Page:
However, it may still be to your advantage to deduct the costs as inventory on schedule C rather than as a charity deduction on schedule A. If you deduct the full inventory cost on schedule C, you may show a net operating loss for your business; that may be deductible against other income now or in the future. Your schedule A itemized deduction will be limited by the fact that the standard deduction has doubled ($12,000 single, $24,000 married filing jointly) so your only benefit comes from the amount that your itemized deductions are more than the standard deduction.
You may want to run the situation past a tax professional (not a storefront seasonal tax preparer.)
Considering this purely as a charity deduction:
First: your maximum deduction value is the fair market value of the good or your cost basis, whichever is lower. Normally, in the ordinary course of business, you deduct the cost of goods sold as a business expense. This means the cost of your inventory has already been deducted, and it has no tax value as a further charity deduction. See "ordinary income property" here. https://www.irs.gov/pub/irs-pdf/p526.pdf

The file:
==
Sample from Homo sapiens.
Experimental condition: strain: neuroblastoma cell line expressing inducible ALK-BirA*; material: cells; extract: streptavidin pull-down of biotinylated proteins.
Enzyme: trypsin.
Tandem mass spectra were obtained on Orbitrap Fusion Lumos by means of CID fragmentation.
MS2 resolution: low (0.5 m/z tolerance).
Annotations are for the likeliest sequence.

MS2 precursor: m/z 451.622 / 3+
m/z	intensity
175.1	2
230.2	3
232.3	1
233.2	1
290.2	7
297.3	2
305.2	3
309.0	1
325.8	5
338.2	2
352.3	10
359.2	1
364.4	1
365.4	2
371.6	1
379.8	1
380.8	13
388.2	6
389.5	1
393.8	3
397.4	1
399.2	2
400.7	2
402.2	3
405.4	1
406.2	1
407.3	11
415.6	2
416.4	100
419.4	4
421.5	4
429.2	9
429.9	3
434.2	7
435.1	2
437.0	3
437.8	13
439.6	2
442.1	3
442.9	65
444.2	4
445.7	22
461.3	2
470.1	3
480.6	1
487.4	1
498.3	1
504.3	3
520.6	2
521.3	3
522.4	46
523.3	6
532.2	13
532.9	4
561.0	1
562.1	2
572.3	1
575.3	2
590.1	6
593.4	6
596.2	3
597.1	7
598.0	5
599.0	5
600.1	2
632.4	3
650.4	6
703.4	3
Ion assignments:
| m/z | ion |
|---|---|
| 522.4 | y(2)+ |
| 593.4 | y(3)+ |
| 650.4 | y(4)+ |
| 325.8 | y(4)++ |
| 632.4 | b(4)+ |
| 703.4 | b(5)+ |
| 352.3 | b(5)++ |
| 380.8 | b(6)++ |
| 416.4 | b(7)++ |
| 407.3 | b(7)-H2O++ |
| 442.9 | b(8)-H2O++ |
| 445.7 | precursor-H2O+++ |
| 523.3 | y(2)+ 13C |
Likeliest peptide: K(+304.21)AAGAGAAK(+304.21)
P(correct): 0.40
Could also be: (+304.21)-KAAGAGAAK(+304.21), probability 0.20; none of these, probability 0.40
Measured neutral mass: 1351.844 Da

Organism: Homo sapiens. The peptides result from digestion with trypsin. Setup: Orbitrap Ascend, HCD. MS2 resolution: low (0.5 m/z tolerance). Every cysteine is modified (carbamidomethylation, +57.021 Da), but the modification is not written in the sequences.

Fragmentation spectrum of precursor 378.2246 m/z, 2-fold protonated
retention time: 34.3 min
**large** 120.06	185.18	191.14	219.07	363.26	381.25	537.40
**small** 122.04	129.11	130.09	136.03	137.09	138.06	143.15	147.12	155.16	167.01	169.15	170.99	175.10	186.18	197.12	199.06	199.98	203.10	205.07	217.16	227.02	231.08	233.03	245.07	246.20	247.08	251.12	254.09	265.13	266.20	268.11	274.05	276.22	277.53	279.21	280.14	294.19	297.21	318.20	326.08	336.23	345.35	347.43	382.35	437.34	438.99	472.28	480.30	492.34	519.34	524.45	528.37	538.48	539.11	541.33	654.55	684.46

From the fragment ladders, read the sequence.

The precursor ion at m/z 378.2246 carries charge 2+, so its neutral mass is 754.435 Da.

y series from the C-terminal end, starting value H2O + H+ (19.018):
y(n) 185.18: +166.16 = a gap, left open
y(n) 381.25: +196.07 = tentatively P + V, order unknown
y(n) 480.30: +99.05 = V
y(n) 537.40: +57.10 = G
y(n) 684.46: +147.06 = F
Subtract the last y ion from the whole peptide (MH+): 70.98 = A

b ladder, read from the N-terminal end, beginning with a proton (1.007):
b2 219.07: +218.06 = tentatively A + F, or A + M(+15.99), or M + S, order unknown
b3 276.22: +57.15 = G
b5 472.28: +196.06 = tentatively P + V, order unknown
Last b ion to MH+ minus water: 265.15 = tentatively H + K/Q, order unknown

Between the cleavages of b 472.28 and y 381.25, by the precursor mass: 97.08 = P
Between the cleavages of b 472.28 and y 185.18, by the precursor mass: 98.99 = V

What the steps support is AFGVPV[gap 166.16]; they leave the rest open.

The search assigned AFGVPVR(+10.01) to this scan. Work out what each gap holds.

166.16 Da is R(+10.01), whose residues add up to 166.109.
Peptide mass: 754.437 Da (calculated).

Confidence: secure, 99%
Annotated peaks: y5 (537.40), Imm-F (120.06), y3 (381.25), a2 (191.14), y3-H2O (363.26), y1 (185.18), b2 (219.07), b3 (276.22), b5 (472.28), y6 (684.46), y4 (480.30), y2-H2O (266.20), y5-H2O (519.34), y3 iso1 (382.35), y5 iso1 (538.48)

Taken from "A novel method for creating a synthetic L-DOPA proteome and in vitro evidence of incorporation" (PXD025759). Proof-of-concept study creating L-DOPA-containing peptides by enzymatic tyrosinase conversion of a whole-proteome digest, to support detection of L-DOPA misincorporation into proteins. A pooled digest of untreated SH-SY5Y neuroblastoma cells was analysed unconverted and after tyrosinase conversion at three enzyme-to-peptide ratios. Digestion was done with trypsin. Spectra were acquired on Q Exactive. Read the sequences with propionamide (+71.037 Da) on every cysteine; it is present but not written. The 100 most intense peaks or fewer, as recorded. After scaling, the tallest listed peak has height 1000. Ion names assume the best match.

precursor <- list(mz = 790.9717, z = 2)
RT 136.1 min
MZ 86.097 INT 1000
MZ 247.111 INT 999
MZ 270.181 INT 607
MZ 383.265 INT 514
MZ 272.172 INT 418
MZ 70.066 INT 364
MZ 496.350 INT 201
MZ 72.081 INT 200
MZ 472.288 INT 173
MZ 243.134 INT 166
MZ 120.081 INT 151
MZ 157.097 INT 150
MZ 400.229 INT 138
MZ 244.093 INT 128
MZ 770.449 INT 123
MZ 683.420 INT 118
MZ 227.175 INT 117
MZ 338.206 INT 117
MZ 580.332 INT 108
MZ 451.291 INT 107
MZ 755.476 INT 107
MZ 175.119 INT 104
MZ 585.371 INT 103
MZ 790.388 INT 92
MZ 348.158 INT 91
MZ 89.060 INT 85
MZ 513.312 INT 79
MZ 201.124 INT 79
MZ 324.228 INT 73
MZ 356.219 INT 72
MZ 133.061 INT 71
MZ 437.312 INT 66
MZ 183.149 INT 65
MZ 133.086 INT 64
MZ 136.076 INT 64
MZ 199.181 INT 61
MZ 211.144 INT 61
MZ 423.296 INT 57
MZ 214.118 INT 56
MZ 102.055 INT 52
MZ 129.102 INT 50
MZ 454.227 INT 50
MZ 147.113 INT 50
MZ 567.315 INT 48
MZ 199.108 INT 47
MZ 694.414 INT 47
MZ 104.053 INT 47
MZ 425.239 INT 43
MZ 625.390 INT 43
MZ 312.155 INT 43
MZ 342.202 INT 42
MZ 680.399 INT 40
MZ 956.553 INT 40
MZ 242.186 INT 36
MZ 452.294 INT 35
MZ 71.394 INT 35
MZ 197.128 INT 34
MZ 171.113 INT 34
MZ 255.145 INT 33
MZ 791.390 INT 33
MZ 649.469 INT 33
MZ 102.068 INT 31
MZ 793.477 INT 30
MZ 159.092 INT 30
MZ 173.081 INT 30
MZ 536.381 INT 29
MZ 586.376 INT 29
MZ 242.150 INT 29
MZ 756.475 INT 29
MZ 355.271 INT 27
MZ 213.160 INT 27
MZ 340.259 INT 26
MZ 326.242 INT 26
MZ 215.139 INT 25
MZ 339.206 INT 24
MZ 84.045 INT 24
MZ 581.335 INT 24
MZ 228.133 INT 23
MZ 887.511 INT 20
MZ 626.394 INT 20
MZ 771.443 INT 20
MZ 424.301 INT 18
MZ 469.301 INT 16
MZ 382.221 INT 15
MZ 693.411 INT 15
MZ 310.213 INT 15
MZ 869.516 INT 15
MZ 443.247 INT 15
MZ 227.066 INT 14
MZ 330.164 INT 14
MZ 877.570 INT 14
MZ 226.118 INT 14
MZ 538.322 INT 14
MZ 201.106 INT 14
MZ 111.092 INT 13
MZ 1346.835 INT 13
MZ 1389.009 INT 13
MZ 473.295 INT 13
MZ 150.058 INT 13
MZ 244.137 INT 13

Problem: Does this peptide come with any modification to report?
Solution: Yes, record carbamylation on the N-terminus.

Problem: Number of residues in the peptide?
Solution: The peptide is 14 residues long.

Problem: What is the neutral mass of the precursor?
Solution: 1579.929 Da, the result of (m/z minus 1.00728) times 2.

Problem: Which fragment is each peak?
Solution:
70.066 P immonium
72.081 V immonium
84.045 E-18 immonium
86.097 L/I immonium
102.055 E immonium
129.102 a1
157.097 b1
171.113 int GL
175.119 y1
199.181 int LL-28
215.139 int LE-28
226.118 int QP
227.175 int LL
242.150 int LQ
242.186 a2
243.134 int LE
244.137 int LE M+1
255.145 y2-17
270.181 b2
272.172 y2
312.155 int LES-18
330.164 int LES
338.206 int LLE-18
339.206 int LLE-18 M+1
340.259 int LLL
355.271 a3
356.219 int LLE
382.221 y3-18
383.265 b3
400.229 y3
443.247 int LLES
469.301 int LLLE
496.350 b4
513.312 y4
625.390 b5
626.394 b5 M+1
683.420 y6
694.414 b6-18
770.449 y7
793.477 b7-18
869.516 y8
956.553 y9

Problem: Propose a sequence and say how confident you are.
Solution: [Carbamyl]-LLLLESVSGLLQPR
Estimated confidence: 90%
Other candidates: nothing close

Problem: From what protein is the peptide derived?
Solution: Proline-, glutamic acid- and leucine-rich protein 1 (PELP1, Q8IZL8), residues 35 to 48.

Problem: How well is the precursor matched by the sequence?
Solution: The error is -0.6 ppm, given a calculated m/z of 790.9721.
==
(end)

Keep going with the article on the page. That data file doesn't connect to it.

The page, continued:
You can't take two deductions for the value of the same property.
If, for some reason, you never deducted the cost of goods as a business expense, you may be able to deduct your cost or the fair market value (whichever is lower) as a donation to charity. However, for donations of property (items, anything not money) over $5000 for any single item or group of similar items, you must have a signed appraisal, and the appraiser and a financially responsible person at the charity must sign a copy of form 8283 describing the donation. You can e-file the form 8283 along with your tax return but must then mail the original signed paper to the IRS within 5 days.
This would be unusual, and I suspect you have no donation value. If this was a multi-person LLC or partnership or S-corp, you can't just take all the inventory for yourself without additional consequences and responsibilities to the other shareholders or partners.